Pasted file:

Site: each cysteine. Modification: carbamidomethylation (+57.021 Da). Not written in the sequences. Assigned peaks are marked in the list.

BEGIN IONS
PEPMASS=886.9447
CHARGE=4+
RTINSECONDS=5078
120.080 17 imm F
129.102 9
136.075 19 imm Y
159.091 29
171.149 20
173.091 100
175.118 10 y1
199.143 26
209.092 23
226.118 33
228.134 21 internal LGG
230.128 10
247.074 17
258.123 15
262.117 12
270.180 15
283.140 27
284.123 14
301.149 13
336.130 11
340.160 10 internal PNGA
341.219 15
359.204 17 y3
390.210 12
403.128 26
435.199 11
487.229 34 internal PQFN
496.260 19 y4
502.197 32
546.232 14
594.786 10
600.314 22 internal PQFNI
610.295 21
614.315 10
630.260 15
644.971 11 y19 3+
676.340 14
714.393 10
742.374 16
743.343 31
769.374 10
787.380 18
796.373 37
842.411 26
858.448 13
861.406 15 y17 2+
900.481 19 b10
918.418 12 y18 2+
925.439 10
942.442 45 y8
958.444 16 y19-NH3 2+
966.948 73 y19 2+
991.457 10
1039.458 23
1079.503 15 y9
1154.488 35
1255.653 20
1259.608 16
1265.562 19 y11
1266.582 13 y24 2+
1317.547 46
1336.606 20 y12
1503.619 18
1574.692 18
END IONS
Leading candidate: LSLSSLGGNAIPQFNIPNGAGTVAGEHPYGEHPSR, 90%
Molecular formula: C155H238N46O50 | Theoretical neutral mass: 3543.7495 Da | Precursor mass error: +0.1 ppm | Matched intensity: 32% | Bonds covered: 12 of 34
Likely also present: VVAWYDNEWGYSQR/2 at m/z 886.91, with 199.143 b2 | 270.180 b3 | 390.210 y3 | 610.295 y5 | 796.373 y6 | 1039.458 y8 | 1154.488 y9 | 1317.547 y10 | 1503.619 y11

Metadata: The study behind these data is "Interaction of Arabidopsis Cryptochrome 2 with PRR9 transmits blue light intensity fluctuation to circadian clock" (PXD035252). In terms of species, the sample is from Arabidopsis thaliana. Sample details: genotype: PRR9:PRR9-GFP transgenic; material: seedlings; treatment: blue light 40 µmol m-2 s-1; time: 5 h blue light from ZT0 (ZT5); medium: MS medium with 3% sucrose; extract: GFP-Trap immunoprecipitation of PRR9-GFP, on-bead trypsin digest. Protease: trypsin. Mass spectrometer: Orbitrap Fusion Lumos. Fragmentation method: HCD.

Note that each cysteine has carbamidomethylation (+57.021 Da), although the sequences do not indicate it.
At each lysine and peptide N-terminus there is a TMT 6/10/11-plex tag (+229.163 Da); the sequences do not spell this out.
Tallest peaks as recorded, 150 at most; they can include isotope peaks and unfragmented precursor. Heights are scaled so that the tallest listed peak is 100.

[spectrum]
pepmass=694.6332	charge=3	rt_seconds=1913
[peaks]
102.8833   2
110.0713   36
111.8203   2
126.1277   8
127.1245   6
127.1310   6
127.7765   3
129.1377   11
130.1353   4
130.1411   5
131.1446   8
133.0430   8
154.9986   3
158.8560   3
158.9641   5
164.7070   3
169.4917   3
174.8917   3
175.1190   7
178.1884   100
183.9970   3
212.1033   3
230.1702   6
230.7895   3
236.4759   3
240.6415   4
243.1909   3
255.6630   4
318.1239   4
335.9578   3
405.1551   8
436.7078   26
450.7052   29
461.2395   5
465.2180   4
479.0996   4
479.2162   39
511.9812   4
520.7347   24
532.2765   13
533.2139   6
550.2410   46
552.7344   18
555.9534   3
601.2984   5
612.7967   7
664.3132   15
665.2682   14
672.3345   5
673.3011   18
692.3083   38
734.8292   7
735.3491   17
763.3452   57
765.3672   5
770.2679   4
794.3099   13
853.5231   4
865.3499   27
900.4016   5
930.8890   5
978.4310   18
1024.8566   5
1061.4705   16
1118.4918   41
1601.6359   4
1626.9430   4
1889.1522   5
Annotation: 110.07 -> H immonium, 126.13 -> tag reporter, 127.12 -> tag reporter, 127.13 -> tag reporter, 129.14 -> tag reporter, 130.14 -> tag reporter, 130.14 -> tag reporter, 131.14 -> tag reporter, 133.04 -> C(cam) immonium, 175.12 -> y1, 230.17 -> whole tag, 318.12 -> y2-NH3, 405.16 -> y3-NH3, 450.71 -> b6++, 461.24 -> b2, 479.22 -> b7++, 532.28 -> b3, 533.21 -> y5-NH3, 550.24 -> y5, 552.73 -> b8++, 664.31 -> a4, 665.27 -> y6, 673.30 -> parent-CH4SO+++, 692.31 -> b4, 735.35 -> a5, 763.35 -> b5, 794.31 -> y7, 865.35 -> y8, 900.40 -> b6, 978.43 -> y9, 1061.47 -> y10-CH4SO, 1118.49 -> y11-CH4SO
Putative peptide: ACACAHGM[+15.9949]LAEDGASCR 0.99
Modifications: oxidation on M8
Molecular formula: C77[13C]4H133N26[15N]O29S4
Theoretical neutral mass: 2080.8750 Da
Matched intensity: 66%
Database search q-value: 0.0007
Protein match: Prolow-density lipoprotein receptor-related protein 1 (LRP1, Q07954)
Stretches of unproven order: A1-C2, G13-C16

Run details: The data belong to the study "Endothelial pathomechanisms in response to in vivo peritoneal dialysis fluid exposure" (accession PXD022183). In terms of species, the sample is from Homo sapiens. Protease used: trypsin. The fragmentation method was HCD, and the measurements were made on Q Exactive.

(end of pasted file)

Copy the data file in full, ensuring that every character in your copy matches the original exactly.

Site: each cysteine. Modification: carbamidomethylation (+57.021 Da). Not written in the sequences. Assigned peaks are marked in the list.

BEGIN IONS
PEPMASS=886.9447
CHARGE=4+
RTINSECONDS=5078
120.080 17 imm F
129.102 9
136.075 19 imm Y
159.091 29
171.149 20
173.091 100
175.118 10 y1
199.143 26
209.092 23
226.118 33
228.134 21 internal LGG
230.128 10
247.074 17
258.123 15
262.117 12
270.180 15
283.140 27
284.123 14
301.149 13
336.130 11
340.160 10 internal PNGA
341.219 15
359.204 17 y3
390.210 12
403.128 26
435.199 11
487.229 34 internal PQFN
496.260 19 y4
502.197 32
546.232 14
594.786 10
600.314 22 internal PQFNI
610.295 21
614.315 10
630.260 15
644.971 11 y19 3+
676.340 14
714.393 10
742.374 16
743.343 31
769.374 10
787.380 18
796.373 37
842.411 26
858.448 13
861.406 15 y17 2+
900.481 19 b10
918.418 12 y18 2+
925.439 10
942.442 45 y8
958.444 16 y19-NH3 2+
966.948 73 y19 2+
991.457 10
1039.458 23
1079.503 15 y9
1154.488 35
1255.653 20
1259.608 16
1265.562 19 y11
1266.582 13 y24 2+
1317.547 46
1336.606 20 y12
1503.619 18
1574.692 18
END IONS
Leading candidate: LSLSSLGGNAIPQFNIPNGAGTVAGEHPYGEHPSR, 90%
Molecular formula: C155H238N46O50 | Theoretical neutral mass: 3543.7495 Da | Precursor mass error: +0.1 ppm | Matched intensity: 32% | Bonds covered: 12 of 34
Likely also present: VVAWYDNEWGYSQR/2 at m/z 886.91, with 199.143 b2 | 270.180 b3 | 390.210 y3 | 610.295 y5 | 796.373 y6 | 1039.458 y8 | 1154.488 y9 | 1317.547 y10 | 1503.619 y11

Metadata: The study behind these data is "Interaction of Arabidopsis Cryptochrome 2 with PRR9 transmits blue light intensity fluctuation to circadian clock" (PXD035252). In terms of species, the sample is from Arabidopsis thaliana. Sample details: genotype: PRR9:PRR9-GFP transgenic; material: seedlings; treatment: blue light 40 µmol m-2 s-1; time: 5 h blue light from ZT0 (ZT5); medium: MS medium with 3% sucrose; extract: GFP-Trap immunoprecipitation of PRR9-GFP, on-bead trypsin digest. Protease: trypsin. Mass spectrometer: Orbitrap Fusion Lumos. Fragmentation method: HCD.

Note that each cysteine has carbamidomethylation (+57.021 Da), although the sequences do not indicate it.
At each lysine and peptide N-terminus there is a TMT 6/10/11-plex tag (+229.163 Da); the sequences do not spell this out.
Tallest peaks as recorded, 150 at most; they can include isotope peaks and unfragmented precursor. Heights are scaled so that the tallest listed peak is 100.

[spectrum]
pepmass=694.6332	charge=3	rt_seconds=1913
[peaks]
102.8833   2
110.0713   36
111.8203   2
126.1277   8
127.1245   6
127.1310   6
127.7765   3
129.1377   11
130.1353   4
130.1411   5
131.1446   8
133.0430   8
154.9986   3
158.8560   3
158.9641   5
164.7070   3
169.4917   3
174.8917   3
175.1190   7
178.1884   100
183.9970   3
212.1033   3
230.1702   6
230.7895   3
236.4759   3
240.6415   4
243.1909   3
255.6630   4
318.1239   4
335.9578   3
405.1551   8
436.7078   26
450.7052   29
461.2395   5
465.2180   4
479.0996   4
479.2162   39
511.9812   4
520.7347   24
532.2765   13
533.2139   6
550.2410   46
552.7344   18
555.9534   3
601.2984   5
612.7967   7
664.3132   15
665.2682   14
672.3345   5
673.3011   18
692.3083   38
734.8292   7
735.3491   17
763.3452   57
765.3672   5
770.2679   4
794.3099   13
853.5231   4
865.3499   27
900.4016   5
930.8890   5
978.4310   18
1024.8566   5
1061.4705   16
1118.4918   41
1601.6359   4
1626.9430   4
1889.1522   5
Annotation: 110.07 -> H immonium, 126.13 -> tag reporter, 127.12 -> tag reporter, 127.13 -> tag reporter, 129.14 -> tag reporter, 130.14 -> tag reporter, 130.14 -> tag reporter, 131.14 -> tag reporter, 133.04 -> C(cam) immonium, 175.12 -> y1, 230.17 -> whole tag, 318.12 -> y2-NH3, 405.16 -> y3-NH3, 450.71 -> b6++, 461.24 -> b2, 479.22 -> b7++, 532.28 -> b3, 533.21 -> y5-NH3, 550.24 -> y5, 552.73 -> b8++, 664.31 -> a4, 665.27 -> y6, 673.30 -> parent-CH4SO+++, 692.31 -> b4, 735.35 -> a5, 763.35 -> b5, 794.31 -> y7, 865.35 -> y8, 900.40 -> b6, 978.43 -> y9, 1061.47 -> y10-CH4SO, 1118.49 -> y11-CH4SO
Putative peptide: ACACAHGM[+15.9949]LAEDGASCR 0.99
Modifications: oxidation on M8
Molecular formula: C77[13C]4H133N26[15N]O29S4
Theoretical neutral mass: 2080.8750 Da
Matched intensity: 66%
Database search q-value: 0.0007
Protein match: Prolow-density lipoprotein receptor-related protein 1 (LRP1, Q07954)
Stretches of unproven order: A1-C2, G13-C16

Run details: The data belong to the study "Endothelial pathomechanisms in response to in vivo peritoneal dialysis fluid exposure" (accession PXD022183). In terms of species, the sample is from Homo sapiens. Protease used: trypsin. The fragmentation method was HCD, and the measurements were made on Q Exactive.